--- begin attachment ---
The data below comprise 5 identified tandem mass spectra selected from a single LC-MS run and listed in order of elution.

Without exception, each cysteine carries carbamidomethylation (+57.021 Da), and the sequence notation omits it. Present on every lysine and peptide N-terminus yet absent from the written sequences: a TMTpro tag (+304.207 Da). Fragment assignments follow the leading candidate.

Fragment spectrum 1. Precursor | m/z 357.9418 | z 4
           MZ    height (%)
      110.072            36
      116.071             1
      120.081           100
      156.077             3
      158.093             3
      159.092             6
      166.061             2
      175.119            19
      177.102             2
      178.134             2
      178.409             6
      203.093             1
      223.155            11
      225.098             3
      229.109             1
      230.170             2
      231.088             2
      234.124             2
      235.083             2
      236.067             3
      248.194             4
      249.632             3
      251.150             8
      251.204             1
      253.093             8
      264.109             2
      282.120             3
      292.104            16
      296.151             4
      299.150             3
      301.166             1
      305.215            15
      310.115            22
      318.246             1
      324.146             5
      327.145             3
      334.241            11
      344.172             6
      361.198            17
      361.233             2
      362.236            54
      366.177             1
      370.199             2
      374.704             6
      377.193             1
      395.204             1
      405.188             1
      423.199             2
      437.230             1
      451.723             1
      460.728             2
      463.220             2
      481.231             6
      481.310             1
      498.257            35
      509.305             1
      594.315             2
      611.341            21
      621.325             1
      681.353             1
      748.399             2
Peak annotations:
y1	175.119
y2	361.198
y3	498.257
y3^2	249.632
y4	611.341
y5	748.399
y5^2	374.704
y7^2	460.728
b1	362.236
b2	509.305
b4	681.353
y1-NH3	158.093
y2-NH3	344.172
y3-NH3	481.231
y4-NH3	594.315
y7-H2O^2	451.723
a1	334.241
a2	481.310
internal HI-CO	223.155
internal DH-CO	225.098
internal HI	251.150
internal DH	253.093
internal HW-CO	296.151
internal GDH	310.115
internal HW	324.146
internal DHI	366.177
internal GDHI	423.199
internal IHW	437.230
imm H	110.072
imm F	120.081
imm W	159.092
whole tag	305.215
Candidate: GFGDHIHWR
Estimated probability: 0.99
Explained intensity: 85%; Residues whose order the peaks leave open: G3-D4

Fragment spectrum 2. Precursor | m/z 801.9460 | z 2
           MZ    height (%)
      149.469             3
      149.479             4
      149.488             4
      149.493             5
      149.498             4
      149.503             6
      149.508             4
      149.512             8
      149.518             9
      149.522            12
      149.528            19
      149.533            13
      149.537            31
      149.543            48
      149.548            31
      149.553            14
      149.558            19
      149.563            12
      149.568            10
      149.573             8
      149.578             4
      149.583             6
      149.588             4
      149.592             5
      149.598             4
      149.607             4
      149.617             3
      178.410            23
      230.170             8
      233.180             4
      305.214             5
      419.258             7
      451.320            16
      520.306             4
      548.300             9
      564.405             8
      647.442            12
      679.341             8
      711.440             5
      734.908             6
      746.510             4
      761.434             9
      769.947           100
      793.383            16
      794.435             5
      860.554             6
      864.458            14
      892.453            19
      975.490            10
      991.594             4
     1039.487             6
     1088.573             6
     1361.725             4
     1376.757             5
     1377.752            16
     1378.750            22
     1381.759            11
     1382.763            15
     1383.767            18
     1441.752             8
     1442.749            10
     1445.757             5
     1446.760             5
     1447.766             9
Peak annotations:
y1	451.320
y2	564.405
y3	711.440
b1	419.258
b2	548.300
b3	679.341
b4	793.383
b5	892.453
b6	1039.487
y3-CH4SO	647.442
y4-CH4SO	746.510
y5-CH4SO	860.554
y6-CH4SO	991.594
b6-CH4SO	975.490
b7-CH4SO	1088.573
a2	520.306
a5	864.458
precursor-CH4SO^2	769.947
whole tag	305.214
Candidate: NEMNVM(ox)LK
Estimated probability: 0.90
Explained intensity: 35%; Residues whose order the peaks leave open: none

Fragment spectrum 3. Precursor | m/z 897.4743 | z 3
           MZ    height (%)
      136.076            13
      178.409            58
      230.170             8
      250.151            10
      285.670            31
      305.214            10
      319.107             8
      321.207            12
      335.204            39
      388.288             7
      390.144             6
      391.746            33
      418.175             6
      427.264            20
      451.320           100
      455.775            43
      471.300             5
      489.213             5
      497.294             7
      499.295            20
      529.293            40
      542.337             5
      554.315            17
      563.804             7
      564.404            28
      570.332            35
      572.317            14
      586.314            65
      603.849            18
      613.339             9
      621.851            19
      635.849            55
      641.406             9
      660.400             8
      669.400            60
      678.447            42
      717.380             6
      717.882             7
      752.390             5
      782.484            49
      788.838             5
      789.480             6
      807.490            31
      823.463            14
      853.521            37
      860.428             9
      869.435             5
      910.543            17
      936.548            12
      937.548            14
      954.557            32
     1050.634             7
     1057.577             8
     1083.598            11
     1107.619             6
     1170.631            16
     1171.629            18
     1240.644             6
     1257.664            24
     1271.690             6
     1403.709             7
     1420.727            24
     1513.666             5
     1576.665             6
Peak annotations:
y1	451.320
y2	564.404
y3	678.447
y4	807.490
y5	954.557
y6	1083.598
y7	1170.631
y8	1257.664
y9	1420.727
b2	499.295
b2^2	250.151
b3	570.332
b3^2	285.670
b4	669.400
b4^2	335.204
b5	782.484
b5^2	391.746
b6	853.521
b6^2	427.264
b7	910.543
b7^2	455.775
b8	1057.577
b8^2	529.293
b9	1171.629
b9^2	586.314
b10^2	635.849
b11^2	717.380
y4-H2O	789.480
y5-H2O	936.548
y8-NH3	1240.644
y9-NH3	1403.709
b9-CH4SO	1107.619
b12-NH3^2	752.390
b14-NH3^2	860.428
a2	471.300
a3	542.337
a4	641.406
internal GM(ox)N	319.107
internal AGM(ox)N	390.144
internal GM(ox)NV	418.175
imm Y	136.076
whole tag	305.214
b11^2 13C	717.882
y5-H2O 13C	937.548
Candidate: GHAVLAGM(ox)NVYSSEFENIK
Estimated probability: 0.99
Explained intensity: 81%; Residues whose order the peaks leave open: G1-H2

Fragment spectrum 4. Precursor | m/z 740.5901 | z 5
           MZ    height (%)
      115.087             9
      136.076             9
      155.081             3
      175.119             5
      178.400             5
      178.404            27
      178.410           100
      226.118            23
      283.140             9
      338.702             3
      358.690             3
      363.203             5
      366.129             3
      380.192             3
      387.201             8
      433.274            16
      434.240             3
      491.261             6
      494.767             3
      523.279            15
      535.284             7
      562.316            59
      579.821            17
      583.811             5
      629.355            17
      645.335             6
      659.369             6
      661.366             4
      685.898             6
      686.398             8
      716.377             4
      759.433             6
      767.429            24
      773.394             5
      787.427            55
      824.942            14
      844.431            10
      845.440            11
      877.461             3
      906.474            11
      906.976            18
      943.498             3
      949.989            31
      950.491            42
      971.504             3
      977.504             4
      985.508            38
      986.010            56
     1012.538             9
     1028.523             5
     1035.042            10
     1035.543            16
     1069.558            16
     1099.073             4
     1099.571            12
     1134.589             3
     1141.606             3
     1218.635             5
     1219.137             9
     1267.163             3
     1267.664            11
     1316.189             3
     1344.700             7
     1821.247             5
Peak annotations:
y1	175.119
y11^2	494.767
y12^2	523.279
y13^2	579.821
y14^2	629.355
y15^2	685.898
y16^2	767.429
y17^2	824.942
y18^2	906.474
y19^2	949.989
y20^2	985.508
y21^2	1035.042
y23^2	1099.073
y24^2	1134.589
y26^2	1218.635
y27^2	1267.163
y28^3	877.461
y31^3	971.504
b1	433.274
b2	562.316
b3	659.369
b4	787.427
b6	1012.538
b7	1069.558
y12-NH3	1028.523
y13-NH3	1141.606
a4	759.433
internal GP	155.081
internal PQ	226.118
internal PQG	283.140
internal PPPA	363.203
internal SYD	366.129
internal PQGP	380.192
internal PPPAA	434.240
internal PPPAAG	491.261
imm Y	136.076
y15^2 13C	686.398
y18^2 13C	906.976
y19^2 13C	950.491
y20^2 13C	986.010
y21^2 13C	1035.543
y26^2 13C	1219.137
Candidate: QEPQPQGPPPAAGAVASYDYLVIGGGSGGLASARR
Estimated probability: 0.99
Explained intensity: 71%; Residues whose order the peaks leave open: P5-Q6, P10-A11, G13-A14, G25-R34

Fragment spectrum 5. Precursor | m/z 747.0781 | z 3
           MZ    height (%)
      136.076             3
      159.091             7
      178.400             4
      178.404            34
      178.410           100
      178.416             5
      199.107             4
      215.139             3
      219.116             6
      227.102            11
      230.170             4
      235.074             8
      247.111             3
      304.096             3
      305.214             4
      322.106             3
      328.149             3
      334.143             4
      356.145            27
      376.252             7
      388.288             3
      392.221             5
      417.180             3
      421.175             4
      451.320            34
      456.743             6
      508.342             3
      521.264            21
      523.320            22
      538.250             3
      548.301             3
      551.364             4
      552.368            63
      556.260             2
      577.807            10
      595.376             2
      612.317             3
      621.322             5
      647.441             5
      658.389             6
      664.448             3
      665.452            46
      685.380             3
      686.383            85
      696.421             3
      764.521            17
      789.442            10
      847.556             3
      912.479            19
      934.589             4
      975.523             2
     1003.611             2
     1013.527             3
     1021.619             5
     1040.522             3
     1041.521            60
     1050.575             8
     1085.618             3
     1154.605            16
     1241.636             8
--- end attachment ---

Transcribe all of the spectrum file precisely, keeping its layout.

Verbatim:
The data below comprise 5 identified tandem mass spectra selected from a single LC-MS run and listed in order of elution.

Without exception, each cysteine carries carbamidomethylation (+57.021 Da), and the sequence notation omits it. Present on every lysine and peptide N-terminus yet absent from the written sequences: a TMTpro tag (+304.207 Da). Fragment assignments follow the leading candidate.

Fragment spectrum 1. Precursor | m/z 357.9418 | z 4
           MZ    height (%)
      110.072            36
      116.071             1
      120.081           100
      156.077             3
      158.093             3
      159.092             6
      166.061             2
      175.119            19
      177.102             2
      178.134             2
      178.409             6
      203.093             1
      223.155            11
      225.098             3
      229.109             1
      230.170             2
      231.088             2
      234.124             2
      235.083             2
      236.067             3
      248.194             4
      249.632             3
      251.150             8
      251.204             1
      253.093             8
      264.109             2
      282.120             3
      292.104            16
      296.151             4
      299.150             3
      301.166             1
      305.215            15
      310.115            22
      318.246             1
      324.146             5
      327.145             3
      334.241            11
      344.172             6
      361.198            17
      361.233             2
      362.236            54
      366.177             1
      370.199             2
      374.704             6
      377.193             1
      395.204             1
      405.188             1
      423.199             2
      437.230             1
      451.723             1
      460.728             2
      463.220             2
      481.231             6
      481.310             1
      498.257            35
      509.305             1
      594.315             2
      611.341            21
      621.325             1
      681.353             1
      748.399             2
Peak annotations:
y1	175.119
y2	361.198
y3	498.257
y3^2	249.632
y4	611.341
y5	748.399
y5^2	374.704
y7^2	460.728
b1	362.236
b2	509.305
b4	681.353
y1-NH3	158.093
y2-NH3	344.172
y3-NH3	481.231
y4-NH3	594.315
y7-H2O^2	451.723
a1	334.241
a2	481.310
internal HI-CO	223.155
internal DH-CO	225.098
internal HI	251.150
internal DH	253.093
internal HW-CO	296.151
internal GDH	310.115
internal HW	324.146
internal DHI	366.177
internal GDHI	423.199
internal IHW	437.230
imm H	110.072
imm F	120.081
imm W	159.092
whole tag	305.215
Candidate: GFGDHIHWR
Estimated probability: 0.99
Explained intensity: 85%; Residues whose order the peaks leave open: G3-D4

Fragment spectrum 2. Precursor | m/z 801.9460 | z 2
           MZ    height (%)
      149.469             3
      149.479             4
      149.488             4
      149.493             5
      149.498             4
      149.503             6
      149.508             4
      149.512             8
      149.518             9
      149.522            12
      149.528            19
      149.533            13
      149.537            31
      149.543            48
      149.548            31
      149.553            14
      149.558            19
      149.563            12
      149.568            10
      149.573             8
      149.578             4
      149.583             6
      149.588             4
      149.592             5
      149.598             4
      149.607             4
      149.617             3
      178.410            23
      230.170             8
      233.180             4
      305.214             5
      419.258             7
      451.320            16
      520.306             4
      548.300             9
      564.405             8
      647.442            12
      679.341             8
      711.440             5
      734.908             6
      746.510             4
      761.434             9
      769.947           100
      793.383            16
      794.435             5
      860.554             6
      864.458            14
      892.453            19
      975.490            10
      991.594             4
     1039.487             6
     1088.573             6
     1361.725             4
     1376.757             5
     1377.752            16
     1378.750            22
     1381.759            11
     1382.763            15
     1383.767            18
     1441.752             8
     1442.749            10
     1445.757             5
     1446.760             5
     1447.766             9
Peak annotations:
y1	451.320
y2	564.405
y3	711.440
b1	419.258
b2	548.300
b3	679.341
b4	793.383
b5	892.453
b6	1039.487
y3-CH4SO	647.442
y4-CH4SO	746.510
y5-CH4SO	860.554
y6-CH4SO	991.594
b6-CH4SO	975.490
b7-CH4SO	1088.573
a2	520.306
a5	864.458
precursor-CH4SO^2	769.947
whole tag	305.214
Candidate: NEMNVM(ox)LK
Estimated probability: 0.90
Explained intensity: 35%; Residues whose order the peaks leave open: none

Fragment spectrum 3. Precursor | m/z 897.4743 | z 3
           MZ    height (%)
      136.076            13
      178.409            58
      230.170             8
      250.151            10
      285.670            31
      305.214            10
      319.107             8
      321.207            12
      335.204            39
      388.288             7
      390.144             6
      391.746            33
      418.175             6
      427.264            20
      451.320           100
      455.775            43
      471.300             5
      489.213             5
      497.294             7
      499.295            20
      529.293            40
      542.337             5
      554.315            17
      563.804             7
      564.404            28
      570.332            35
      572.317            14
      586.314            65
      603.849            18
      613.339             9
      621.851            19
      635.849            55
      641.406             9
      660.400             8
      669.400            60
      678.447            42
      717.380             6
      717.882             7
      752.390             5
      782.484            49
      788.838             5
      789.480             6
      807.490            31
      823.463            14
      853.521            37
      860.428             9
      869.435             5
      910.543            17
      936.548            12
      937.548            14
      954.557            32
     1050.634             7
     1057.577             8
     1083.598            11
     1107.619             6
     1170.631            16
     1171.629            18
     1240.644             6
     1257.664            24
     1271.690             6
     1403.709             7
     1420.727            24
     1513.666             5
     1576.665             6
Peak annotations:
y1	451.320
y2	564.404
y3	678.447
y4	807.490
y5	954.557
y6	1083.598
y7	1170.631
y8	1257.664
y9	1420.727
b2	499.295
b2^2	250.151
b3	570.332
b3^2	285.670
b4	669.400
b4^2	335.204
b5	782.484
b5^2	391.746
b6	853.521
b6^2	427.264
b7	910.543
b7^2	455.775
b8	1057.577
b8^2	529.293
b9	1171.629
b9^2	586.314
b10^2	635.849
b11^2	717.380
y4-H2O	789.480
y5-H2O	936.548
y8-NH3	1240.644
y9-NH3	1403.709
b9-CH4SO	1107.619
b12-NH3^2	752.390
b14-NH3^2	860.428
a2	471.300
a3	542.337
a4	641.406
internal GM(ox)N	319.107
internal AGM(ox)N	390.144
internal GM(ox)NV	418.175
imm Y	136.076
whole tag	305.214
b11^2 13C	717.882
y5-H2O 13C	937.548
Candidate: GHAVLAGM(ox)NVYSSEFENIK
Estimated probability: 0.99
Explained intensity: 81%; Residues whose order the peaks leave open: G1-H2

Fragment spectrum 4. Precursor | m/z 740.5901 | z 5
           MZ    height (%)
      115.087             9
      136.076             9
      155.081             3
      175.119             5
      178.400             5
      178.404            27
      178.410           100
      226.118            23
      283.140             9
      338.702             3
      358.690             3
      363.203             5
      366.129             3
      380.192             3
      387.201             8
      433.274            16
      434.240             3
      491.261             6
      494.767             3
      523.279            15
      535.284             7
      562.316            59
      579.821            17
      583.811             5
      629.355            17
      645.335             6
      659.369             6
      661.366             4
      685.898             6
      686.398             8
      716.377             4
      759.433             6
      767.429            24
      773.394             5
      787.427            55
      824.942            14
      844.431            10
      845.440            11
      877.461             3
      906.474            11
      906.976            18
      943.498             3
      949.989            31
      950.491            42
      971.504             3
      977.504             4
      985.508            38
      986.010            56
     1012.538             9
     1028.523             5
     1035.042            10
     1035.543            16
     1069.558            16
     1099.073             4
     1099.571            12
     1134.589             3
     1141.606             3
     1218.635             5
     1219.137             9
     1267.163             3
     1267.664            11
     1316.189             3
     1344.700             7
     1821.247             5
Peak annotations:
y1	175.119
y11^2	494.767
y12^2	523.279
y13^2	579.821
y14^2	629.355
y15^2	685.898
y16^2	767.429
y17^2	824.942
y18^2	906.474
y19^2	949.989
y20^2	985.508
y21^2	1035.042
y23^2	1099.073
y24^2	1134.589
y26^2	1218.635
y27^2	1267.163
y28^3	877.461
y31^3	971.504
b1	433.274
b2	562.316
b3	659.369
b4	787.427
b6	1012.538
b7	1069.558
y12-NH3	1028.523
y13-NH3	1141.606
a4	759.433
internal GP	155.081
internal PQ	226.118
internal PQG	283.140
internal PPPA	363.203
internal SYD	366.129
internal PQGP	380.192
internal PPPAA	434.240
internal PPPAAG	491.261
imm Y	136.076
y15^2 13C	686.398
y18^2 13C	906.976
y19^2 13C	950.491
y20^2 13C	986.010
y21^2 13C	1035.543
y26^2 13C	1219.137
Candidate: QEPQPQGPPPAAGAVASYDYLVIGGGSGGLASARR
Estimated probability: 0.99
Explained intensity: 71%; Residues whose order the peaks leave open: P5-Q6, P10-A11, G13-A14, G25-R34

Fragment spectrum 5. Precursor | m/z 747.0781 | z 3
           MZ    height (%)
      136.076             3
      159.091             7
      178.400             4
      178.404            34
      178.410           100
      178.416             5
      199.107             4
      215.139             3
      219.116             6
      227.102            11
      230.170             4
      235.074             8
      247.111             3
      304.096             3
      305.214             4
      322.106             3
      328.149             3
      334.143             4
      356.145            27
      376.252             7
      388.288             3
      392.221             5
      417.180             3
      421.175             4
      451.320            34
      456.743             6
      508.342             3
      521.264            21
      523.320            22
      538.250             3
      548.301             3
      551.364             4
      552.368            63
      556.260             2
      577.807            10
      595.376             2
      612.317             3
      621.322             5
      647.441             5
      658.389             6
      664.448             3
      665.452            46
      685.380             3
      686.383            85
      696.421             3
      764.521            17
      789.442            10
      847.556             3
      912.479            19
      934.589             4
      975.523             2
     1003.611             2
     1013.527             3
     1021.619             5
     1040.522             3
     1041.521            60
     1050.575             8
     1085.618             3
     1154.605            16
     1241.636             8